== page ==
Timing of hatching has been linked to differences in ontogeny, growth, and survival in largemouth bass, generally attributed to density-independent processes. Differences in relative hatch date allow early-hatched cohorts to have an initial size advantage and longer growing season than later-hatched cohorts, causing greater survival of early-hatched cohorts. Asymmetrical competition may also explain the differences in mortality if early-hatched cohorts depress prey resources available to gape-limited later-hatched cohorts, but still have access to larger, unexploited prey. In the absence of the early-hatched cohort, later-hatched cohorts will either have decreased survival (relative hatch date) or compensate (asymmetrical competition). In 0.40 ha experimental ponds, we removed the early-hatched cohort in half of the ponds to test these predictions. Treatment ponds without the early cohort had greater recruitment than control ponds, suggesting density-dependent processes are regulating recruitment. Since the total number of eggs in each pond was not correlated with recruitment, density-dependent processes appear to only affect the later-hatched cohort, suggesting asymmetrical competition as the key mechanism. Although more plentiful, treatment fish were smaller than control fish and may be subject to greater size-selective mortality, especially overwinter.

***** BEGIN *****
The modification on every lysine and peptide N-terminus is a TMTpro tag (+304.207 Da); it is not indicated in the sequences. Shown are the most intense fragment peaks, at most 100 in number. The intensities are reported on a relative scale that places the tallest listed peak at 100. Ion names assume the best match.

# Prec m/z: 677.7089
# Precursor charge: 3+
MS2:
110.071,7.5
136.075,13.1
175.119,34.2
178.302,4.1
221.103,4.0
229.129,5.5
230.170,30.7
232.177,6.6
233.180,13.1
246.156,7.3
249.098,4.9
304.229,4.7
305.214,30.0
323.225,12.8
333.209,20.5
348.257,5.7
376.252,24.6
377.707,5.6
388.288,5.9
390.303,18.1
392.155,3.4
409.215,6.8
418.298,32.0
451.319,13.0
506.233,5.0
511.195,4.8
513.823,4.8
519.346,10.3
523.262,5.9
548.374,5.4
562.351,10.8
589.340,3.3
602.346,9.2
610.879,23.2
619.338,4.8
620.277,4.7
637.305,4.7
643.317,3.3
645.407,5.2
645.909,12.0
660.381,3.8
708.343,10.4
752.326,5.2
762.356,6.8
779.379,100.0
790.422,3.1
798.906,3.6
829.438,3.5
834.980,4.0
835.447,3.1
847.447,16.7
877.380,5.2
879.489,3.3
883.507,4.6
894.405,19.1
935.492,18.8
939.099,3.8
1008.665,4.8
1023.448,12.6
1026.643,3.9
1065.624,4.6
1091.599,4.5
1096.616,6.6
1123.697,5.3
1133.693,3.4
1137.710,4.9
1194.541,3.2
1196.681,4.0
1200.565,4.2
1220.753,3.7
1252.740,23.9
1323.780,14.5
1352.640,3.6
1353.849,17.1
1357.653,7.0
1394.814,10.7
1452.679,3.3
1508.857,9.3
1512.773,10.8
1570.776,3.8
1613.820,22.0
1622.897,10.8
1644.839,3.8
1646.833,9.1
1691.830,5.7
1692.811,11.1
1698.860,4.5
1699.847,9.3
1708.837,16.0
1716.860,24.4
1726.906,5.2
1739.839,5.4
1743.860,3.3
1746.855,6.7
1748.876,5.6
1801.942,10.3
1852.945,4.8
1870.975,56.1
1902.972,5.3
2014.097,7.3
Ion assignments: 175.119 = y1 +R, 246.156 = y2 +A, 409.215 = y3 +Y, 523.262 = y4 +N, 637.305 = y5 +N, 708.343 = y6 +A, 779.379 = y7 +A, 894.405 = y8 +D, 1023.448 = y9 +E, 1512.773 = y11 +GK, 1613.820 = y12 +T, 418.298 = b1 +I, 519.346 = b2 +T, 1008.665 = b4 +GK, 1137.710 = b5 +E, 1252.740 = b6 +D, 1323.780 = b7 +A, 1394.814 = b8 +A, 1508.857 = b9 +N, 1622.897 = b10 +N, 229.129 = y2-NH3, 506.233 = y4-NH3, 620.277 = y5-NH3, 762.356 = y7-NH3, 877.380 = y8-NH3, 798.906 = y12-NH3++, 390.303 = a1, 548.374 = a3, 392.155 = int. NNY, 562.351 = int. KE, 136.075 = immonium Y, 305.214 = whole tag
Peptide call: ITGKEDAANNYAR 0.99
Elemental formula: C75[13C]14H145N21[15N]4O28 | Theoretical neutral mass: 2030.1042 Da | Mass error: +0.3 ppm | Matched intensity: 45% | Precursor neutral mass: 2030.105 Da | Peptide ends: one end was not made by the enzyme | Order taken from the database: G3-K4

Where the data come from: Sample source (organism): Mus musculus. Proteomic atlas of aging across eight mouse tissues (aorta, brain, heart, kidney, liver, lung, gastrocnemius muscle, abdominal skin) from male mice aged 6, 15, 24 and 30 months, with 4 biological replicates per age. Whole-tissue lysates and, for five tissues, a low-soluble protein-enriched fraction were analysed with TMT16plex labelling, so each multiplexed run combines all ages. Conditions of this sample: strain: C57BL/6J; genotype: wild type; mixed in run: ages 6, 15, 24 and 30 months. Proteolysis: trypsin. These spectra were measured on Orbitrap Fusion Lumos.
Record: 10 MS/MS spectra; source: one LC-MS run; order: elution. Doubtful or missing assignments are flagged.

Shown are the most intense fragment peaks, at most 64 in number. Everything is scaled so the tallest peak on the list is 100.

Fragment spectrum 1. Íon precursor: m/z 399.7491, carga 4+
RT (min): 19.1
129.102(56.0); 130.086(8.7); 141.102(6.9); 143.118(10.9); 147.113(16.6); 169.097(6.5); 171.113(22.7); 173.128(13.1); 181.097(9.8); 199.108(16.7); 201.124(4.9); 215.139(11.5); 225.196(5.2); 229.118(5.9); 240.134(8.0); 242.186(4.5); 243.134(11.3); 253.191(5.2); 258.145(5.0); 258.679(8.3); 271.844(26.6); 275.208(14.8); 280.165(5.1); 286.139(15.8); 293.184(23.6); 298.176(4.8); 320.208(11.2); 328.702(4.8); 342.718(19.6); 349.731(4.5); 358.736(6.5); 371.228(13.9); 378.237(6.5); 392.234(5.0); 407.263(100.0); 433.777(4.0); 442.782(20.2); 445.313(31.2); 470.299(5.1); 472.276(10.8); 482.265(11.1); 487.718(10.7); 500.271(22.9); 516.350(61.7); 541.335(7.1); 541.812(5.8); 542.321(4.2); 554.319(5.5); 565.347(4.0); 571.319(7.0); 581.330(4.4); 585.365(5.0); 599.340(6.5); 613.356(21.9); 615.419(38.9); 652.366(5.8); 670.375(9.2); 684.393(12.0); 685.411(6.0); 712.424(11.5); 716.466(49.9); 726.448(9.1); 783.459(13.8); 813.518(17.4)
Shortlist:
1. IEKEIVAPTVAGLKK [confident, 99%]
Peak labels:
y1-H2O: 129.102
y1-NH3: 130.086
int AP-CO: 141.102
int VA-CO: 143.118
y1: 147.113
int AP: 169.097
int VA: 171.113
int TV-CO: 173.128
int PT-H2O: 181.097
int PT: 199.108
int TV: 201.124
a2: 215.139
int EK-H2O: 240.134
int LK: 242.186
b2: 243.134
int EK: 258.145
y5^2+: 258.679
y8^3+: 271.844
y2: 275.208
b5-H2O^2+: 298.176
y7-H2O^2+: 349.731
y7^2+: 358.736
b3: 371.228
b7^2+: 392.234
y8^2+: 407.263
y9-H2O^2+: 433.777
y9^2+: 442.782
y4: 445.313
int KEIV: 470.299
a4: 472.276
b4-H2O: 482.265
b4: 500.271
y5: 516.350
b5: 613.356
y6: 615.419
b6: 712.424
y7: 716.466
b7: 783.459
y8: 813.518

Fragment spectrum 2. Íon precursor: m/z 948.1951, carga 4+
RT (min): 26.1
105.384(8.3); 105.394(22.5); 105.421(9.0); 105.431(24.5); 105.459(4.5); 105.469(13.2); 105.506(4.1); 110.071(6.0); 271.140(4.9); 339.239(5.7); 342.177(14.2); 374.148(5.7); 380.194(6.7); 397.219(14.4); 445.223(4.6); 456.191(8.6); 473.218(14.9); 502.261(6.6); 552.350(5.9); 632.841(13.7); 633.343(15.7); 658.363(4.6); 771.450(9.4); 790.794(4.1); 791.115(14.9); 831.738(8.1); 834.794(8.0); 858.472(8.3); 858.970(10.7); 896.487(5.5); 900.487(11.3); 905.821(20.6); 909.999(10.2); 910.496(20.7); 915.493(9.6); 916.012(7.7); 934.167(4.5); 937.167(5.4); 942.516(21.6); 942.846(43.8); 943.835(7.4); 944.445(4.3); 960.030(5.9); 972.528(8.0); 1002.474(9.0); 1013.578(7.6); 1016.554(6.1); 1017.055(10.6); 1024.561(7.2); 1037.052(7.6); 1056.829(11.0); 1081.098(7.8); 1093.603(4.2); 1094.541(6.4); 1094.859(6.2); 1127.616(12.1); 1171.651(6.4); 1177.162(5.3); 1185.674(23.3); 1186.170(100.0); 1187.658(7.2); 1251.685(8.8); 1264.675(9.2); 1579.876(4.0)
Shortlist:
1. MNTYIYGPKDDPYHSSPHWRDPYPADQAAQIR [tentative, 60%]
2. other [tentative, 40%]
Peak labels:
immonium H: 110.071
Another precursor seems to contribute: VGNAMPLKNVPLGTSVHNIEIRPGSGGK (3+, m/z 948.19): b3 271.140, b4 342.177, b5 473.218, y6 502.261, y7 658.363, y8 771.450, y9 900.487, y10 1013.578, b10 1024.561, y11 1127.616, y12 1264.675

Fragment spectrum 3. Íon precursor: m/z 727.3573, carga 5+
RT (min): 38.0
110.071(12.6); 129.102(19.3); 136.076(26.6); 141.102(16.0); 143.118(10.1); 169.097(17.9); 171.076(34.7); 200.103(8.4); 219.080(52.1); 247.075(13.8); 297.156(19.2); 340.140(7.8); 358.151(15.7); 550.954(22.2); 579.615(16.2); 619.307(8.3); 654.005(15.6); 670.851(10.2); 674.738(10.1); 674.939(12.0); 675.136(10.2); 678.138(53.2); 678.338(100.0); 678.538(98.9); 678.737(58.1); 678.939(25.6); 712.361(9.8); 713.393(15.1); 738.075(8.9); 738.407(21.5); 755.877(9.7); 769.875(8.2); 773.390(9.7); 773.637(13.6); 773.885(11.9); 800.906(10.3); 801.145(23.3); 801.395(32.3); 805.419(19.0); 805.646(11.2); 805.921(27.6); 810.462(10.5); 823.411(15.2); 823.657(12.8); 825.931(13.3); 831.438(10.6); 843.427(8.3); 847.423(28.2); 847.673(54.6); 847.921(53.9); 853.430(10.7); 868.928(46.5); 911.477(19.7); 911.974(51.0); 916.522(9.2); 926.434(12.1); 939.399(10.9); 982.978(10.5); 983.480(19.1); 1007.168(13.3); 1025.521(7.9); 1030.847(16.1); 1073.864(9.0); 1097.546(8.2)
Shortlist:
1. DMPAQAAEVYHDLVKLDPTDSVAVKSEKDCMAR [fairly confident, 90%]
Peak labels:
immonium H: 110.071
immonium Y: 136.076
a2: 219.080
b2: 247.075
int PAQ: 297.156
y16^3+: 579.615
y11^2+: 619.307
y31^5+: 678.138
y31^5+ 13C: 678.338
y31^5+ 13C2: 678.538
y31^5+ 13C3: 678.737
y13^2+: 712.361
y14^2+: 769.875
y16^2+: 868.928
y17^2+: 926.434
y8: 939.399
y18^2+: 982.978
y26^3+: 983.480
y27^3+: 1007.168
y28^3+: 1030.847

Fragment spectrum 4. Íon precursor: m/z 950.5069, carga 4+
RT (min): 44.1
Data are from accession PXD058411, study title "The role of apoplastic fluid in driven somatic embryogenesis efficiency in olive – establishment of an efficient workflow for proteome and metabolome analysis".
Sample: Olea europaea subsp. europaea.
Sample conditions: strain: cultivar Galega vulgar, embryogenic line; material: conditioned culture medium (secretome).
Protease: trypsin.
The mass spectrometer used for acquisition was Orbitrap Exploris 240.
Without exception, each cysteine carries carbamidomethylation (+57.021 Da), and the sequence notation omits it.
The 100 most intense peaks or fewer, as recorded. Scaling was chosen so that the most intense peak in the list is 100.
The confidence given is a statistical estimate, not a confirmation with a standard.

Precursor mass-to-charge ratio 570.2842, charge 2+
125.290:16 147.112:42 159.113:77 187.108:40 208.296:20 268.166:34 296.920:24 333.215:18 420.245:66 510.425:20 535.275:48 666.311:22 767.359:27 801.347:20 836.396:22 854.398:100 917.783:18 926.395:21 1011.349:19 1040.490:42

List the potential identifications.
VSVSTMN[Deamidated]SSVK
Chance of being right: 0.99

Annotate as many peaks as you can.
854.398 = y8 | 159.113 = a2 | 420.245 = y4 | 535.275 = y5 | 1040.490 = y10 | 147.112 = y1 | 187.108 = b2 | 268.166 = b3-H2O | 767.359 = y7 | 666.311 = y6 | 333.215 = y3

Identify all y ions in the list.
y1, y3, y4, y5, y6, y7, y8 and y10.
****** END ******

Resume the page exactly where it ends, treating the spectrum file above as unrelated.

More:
|Original language||English (US)|
|Title of host publication||American Fisheries Society 140th Annual Meeting, September 9-16, 2010, Pittsburgh, PA|
|State||Published - 2010|